The gospel gives us a new identity. Because of who God is and what He’s done, we are forever new – given new identity in the triune God. The command of Jesus to go and make disciples, baptizing into the name of the Father, Son and Holy Spirit is about establishing people into their new Trinitarian identity (2 Cor 5:17; Matt 28:18-20).
1. God is our Father and we are His Family
2. Jesus is our Lord and we are His Disciples
3. The Holy Spirit is our Guide and Sender and we are His Disciple-Makers
(missionaries sent to make disciples who make disciples)
What you do doesn’t define your identity, rather your identity should define what you do. It’s our being that leads to our doing. In other words, how we live doesn’t influence who we are. Who we are influences how we live.
Because of who God made us to be, we seek to grow as disciples of Jesus, make disciples within our spheres of influence, and do both within the context of everyday life lived together as family.
As a young man Jesus grew in both wisdom and stature. He learned from local religious teachers, by living in community, and especially by communing with God through regular times of prayer and interaction with Him. Jesus called others to follow His ways, to be His disciples, and live in obedience to all that God commands. He then sent these followers out to make new disciples. We too are called to be followers of Jesus who take responsibility for our own discipleship and growth as well as the discipleship and growth of others. We do this by communing with God through the practice of spiritual disciplines like Bible reading, prayer, and confession. This happens in the context of both personal time with God and in the context of community through corporate worship and through Discipleship Communities. In this way, we EXALT God and bring him glory as we grow as disciples of Jesus. (Luke 2:52; Ephesians 4:11-13; 2 Timothy 2:2)
God has always desired a people-an earthly family-who would live in such a way that the world would know what he is like. Jesus said that those who live in his ways and obey his Father are truly his family. So faith in Jesus Christ makes us God’s children and brothers and sisters with each other. It is our responsibility as God’s family to personally care for the physical and spiritual needs of one another. This means that we not only take responsibility for our own discipleship but for the discipleship of others in God’s family. We do this by living everyday life together in community and as family, but with gospel intentionality. This might look like us eating together, shopping together, or celebrating birthdays together. It may also look like babysitting for one another, cooking meals for those who are sick, or bearing each other’s burdens. This happens best through our DCs. In this way, we EDIFY the body and God’s people are transformed as we live like family. (John 1:12-13; Romans 12:10-16)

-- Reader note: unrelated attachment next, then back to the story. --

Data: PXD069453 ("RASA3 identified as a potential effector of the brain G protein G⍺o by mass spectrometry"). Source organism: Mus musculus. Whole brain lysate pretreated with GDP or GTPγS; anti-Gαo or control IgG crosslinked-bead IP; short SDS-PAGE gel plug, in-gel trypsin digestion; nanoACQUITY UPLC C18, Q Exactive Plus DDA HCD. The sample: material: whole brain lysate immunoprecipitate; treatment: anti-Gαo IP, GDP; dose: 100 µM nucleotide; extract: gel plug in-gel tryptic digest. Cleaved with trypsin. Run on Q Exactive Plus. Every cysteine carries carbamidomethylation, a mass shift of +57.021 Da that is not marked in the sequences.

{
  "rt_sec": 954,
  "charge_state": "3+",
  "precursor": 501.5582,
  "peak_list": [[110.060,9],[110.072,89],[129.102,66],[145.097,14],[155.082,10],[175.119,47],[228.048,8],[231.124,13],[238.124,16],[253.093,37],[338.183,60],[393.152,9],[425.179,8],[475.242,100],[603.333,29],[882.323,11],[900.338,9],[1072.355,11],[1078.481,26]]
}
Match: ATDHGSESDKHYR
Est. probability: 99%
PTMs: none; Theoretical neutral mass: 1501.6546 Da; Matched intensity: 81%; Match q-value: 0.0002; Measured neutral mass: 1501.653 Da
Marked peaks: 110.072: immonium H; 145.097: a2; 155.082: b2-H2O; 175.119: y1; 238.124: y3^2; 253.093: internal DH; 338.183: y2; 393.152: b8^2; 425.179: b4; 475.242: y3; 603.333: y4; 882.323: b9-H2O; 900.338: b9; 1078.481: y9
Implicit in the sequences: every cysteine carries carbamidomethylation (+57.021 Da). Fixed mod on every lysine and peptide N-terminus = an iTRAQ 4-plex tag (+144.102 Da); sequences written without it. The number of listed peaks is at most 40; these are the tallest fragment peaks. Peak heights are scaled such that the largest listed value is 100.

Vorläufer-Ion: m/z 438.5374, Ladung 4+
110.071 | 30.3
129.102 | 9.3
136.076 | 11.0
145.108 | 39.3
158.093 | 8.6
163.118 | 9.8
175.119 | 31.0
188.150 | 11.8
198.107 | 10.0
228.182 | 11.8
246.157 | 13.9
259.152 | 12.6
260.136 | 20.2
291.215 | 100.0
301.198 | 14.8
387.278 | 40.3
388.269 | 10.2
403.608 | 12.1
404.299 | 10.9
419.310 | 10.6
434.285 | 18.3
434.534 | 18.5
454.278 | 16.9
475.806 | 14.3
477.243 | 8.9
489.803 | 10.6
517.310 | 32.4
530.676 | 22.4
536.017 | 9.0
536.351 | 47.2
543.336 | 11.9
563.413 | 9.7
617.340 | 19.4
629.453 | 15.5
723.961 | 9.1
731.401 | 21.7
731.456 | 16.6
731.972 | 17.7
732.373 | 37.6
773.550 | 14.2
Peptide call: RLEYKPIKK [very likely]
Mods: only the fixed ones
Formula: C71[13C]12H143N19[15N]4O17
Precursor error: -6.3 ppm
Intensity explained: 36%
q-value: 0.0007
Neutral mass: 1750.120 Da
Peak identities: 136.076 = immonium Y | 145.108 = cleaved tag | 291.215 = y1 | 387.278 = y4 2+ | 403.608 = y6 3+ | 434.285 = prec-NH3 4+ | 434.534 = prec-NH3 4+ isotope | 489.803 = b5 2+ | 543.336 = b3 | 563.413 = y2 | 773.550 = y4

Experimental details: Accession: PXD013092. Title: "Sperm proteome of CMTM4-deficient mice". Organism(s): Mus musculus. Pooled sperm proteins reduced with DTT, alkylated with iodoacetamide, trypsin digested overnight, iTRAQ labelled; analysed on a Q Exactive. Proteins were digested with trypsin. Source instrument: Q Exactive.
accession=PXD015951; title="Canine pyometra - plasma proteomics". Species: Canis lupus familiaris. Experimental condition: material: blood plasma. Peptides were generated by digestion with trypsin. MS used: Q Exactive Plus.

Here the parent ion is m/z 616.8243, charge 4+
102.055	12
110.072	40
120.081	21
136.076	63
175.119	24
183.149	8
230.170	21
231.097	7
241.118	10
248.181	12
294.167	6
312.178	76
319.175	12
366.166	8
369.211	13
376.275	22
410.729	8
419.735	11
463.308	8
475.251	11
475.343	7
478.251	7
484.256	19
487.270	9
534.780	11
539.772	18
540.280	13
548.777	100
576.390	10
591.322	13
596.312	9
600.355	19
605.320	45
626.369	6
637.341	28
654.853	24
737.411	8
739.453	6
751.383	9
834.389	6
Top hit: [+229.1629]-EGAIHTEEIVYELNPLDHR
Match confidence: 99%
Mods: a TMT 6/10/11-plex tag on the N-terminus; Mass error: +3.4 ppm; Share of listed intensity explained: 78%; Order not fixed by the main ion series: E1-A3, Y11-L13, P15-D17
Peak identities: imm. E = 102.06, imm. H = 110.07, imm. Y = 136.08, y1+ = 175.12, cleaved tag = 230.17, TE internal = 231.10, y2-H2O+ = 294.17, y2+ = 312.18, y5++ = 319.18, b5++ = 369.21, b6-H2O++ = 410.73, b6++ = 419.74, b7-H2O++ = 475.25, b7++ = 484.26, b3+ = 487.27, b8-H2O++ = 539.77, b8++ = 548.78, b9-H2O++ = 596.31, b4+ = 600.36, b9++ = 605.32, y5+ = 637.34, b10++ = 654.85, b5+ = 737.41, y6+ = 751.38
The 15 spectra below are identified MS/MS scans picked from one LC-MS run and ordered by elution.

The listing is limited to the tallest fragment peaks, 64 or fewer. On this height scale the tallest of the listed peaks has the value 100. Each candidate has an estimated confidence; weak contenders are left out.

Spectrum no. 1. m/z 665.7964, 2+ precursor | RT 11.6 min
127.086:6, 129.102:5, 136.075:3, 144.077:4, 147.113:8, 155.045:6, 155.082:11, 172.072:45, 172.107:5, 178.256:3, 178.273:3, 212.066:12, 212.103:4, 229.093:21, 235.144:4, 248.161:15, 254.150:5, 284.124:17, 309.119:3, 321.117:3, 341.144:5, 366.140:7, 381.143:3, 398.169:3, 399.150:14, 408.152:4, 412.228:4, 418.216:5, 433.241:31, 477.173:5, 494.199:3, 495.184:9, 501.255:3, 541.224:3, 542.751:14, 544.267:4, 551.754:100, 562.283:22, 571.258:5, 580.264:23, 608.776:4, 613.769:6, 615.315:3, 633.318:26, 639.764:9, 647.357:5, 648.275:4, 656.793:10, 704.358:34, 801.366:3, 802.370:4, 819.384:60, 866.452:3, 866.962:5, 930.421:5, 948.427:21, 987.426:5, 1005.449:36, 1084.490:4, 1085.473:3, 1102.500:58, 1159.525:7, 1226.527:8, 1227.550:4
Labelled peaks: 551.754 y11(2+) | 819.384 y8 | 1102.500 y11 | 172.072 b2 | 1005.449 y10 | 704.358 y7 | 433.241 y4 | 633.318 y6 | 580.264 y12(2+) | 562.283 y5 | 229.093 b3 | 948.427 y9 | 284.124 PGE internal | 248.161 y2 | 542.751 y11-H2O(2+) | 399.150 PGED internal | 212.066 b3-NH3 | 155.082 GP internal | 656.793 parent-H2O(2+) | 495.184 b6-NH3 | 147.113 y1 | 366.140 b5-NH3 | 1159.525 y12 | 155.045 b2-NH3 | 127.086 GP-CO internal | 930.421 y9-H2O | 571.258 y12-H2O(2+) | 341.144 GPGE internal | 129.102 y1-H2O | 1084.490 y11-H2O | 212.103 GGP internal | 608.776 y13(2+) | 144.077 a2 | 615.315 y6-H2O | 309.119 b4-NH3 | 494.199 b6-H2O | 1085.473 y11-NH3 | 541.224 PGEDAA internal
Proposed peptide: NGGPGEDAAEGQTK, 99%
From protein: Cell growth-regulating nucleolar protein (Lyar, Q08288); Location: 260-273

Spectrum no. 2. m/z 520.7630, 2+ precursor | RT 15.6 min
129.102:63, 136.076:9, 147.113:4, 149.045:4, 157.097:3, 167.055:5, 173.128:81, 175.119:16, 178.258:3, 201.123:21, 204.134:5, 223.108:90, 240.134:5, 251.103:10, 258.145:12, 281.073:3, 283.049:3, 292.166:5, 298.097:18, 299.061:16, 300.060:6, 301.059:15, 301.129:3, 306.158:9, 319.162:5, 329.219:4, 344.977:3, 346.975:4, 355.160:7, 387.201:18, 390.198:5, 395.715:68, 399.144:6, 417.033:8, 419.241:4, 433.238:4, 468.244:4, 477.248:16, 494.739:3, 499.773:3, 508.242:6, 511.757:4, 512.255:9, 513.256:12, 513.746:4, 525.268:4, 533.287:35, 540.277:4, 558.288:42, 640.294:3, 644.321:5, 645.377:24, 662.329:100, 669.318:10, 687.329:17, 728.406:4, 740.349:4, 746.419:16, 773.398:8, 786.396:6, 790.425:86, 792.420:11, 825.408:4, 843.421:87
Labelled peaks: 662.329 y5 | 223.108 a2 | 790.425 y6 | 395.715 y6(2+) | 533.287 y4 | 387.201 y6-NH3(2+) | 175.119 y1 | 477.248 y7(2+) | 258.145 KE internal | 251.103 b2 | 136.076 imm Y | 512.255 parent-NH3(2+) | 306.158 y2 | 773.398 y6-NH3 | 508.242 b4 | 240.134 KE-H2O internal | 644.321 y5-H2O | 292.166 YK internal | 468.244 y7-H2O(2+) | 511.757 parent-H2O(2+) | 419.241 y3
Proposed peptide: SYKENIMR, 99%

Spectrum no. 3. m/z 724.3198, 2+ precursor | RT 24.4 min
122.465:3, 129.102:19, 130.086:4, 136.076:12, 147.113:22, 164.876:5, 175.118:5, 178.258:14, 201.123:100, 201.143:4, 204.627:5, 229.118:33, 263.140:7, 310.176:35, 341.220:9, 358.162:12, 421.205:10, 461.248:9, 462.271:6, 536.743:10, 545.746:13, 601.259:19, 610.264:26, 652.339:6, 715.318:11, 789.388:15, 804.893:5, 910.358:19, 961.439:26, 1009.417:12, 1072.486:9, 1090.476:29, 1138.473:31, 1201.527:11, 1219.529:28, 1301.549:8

We’re saved not only for own sake but for the sake of others around us (“redeemed to redeem”). This means that we not only take responsibility for our own discipleship, but also for those within our spheres of influence. Our example is Jesus. He was sent by God to take on human form and live within the culture. He worked, ate, and interacted among the people, living in such a way that those around Him could see and experience what God was truly like and be restored to right relationship with God. We too are sent by God into our culture to work, eat, and interact with those around us, pointing them with our words and actions to the love and grace of our redeeming God. Our DCs are designed to support one another in this effort, living in community as the ultimate apologetic of the gospel. In this way, we EVANGELIZE the lost and join God’s plan for redemption as we live as disciple-makers. (Acts 1:8; Matthew 28:18-20; John 1:14; 20:21)